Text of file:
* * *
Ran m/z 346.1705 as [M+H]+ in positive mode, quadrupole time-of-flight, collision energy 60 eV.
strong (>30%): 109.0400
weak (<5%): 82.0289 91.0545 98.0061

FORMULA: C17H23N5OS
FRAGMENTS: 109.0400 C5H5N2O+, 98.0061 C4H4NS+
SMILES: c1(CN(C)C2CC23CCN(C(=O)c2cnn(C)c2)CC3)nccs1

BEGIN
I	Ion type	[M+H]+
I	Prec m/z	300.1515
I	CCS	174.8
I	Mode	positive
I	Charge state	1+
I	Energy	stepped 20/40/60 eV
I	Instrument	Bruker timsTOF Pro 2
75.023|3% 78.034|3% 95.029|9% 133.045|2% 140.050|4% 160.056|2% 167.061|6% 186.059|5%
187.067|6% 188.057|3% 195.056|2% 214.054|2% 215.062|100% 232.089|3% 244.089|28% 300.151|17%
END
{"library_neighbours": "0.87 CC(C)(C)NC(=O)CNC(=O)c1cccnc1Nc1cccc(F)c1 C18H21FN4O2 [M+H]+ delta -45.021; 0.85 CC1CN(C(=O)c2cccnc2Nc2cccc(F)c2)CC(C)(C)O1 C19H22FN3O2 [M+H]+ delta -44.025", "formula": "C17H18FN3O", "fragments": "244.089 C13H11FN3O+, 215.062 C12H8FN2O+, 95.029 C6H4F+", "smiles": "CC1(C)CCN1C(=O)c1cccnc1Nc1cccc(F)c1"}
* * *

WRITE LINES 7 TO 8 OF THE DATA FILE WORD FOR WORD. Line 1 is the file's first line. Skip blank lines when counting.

BEGIN
I	Ion type	[M+H]+